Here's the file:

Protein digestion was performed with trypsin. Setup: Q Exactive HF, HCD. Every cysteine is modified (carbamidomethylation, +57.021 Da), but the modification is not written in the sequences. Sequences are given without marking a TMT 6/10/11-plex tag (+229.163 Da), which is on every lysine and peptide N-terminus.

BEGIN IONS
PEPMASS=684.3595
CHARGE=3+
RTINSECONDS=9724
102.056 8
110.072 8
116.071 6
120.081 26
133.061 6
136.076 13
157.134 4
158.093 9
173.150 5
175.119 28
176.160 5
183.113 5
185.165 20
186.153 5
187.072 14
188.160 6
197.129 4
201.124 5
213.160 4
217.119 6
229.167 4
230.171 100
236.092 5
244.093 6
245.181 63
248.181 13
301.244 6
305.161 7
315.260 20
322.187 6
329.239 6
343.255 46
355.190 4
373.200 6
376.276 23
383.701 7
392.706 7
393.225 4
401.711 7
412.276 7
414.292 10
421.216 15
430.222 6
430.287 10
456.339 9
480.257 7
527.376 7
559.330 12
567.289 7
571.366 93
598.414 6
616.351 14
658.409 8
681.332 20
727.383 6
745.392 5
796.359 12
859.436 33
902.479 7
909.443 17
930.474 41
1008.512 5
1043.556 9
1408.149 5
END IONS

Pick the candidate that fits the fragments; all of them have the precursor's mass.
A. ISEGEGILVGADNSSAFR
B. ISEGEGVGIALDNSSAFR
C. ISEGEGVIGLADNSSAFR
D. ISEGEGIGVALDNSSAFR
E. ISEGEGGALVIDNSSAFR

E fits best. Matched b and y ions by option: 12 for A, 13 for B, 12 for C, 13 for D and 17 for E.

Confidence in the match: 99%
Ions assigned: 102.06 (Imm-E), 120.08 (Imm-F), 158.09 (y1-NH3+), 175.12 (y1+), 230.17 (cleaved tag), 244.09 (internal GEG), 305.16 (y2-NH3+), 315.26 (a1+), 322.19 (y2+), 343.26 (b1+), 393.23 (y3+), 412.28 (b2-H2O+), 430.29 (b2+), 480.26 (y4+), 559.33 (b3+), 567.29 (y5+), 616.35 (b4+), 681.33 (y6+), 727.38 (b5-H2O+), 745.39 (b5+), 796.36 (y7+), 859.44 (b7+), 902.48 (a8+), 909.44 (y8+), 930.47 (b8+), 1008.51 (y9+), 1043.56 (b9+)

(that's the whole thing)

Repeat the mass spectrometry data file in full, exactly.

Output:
Protein digestion was performed with trypsin. Setup: Q Exactive HF, HCD. Every cysteine is modified (carbamidomethylation, +57.021 Da), but the modification is not written in the sequences. Sequences are given without marking a TMT 6/10/11-plex tag (+229.163 Da), which is on every lysine and peptide N-terminus.

BEGIN IONS
PEPMASS=684.3595
CHARGE=3+
RTINSECONDS=9724
102.056 8
110.072 8
116.071 6
120.081 26
133.061 6
136.076 13
157.134 4
158.093 9
173.150 5
175.119 28
176.160 5
183.113 5
185.165 20
186.153 5
187.072 14
188.160 6
197.129 4
201.124 5
213.160 4
217.119 6
229.167 4
230.171 100
236.092 5
244.093 6
245.181 63
248.181 13
301.244 6
305.161 7
315.260 20
322.187 6
329.239 6
343.255 46
355.190 4
373.200 6
376.276 23
383.701 7
392.706 7
393.225 4
401.711 7
412.276 7
414.292 10
421.216 15
430.222 6
430.287 10
456.339 9
480.257 7
527.376 7
559.330 12
567.289 7
571.366 93
598.414 6
616.351 14
658.409 8
681.332 20
727.383 6
745.392 5
796.359 12
859.436 33
902.479 7
909.443 17
930.474 41
1008.512 5
1043.556 9
1408.149 5
END IONS

Pick the candidate that fits the fragments; all of them have the precursor's mass.
A. ISEGEGILVGADNSSAFR
B. ISEGEGVGIALDNSSAFR
C. ISEGEGVIGLADNSSAFR
D. ISEGEGIGVALDNSSAFR
E. ISEGEGGALVIDNSSAFR

E fits best. Matched b and y ions by option: 12 for A, 13 for B, 12 for C, 13 for D and 17 for E.

Confidence in the match: 99%
Ions assigned: 102.06 (Imm-E), 120.08 (Imm-F), 158.09 (y1-NH3+), 175.12 (y1+), 230.17 (cleaved tag), 244.09 (internal GEG), 305.16 (y2-NH3+), 315.26 (a1+), 322.19 (y2+), 343.26 (b1+), 393.23 (y3+), 412.28 (b2-H2O+), 430.29 (b2+), 480.26 (y4+), 559.33 (b3+), 567.29 (y5+), 616.35 (b4+), 681.33 (y6+), 727.38 (b5-H2O+), 745.39 (b5+), 796.36 (y7+), 859.44 (b7+), 902.48 (a8+), 909.44 (y8+), 930.47 (b8+), 1008.51 (y9+), 1043.56 (b9+)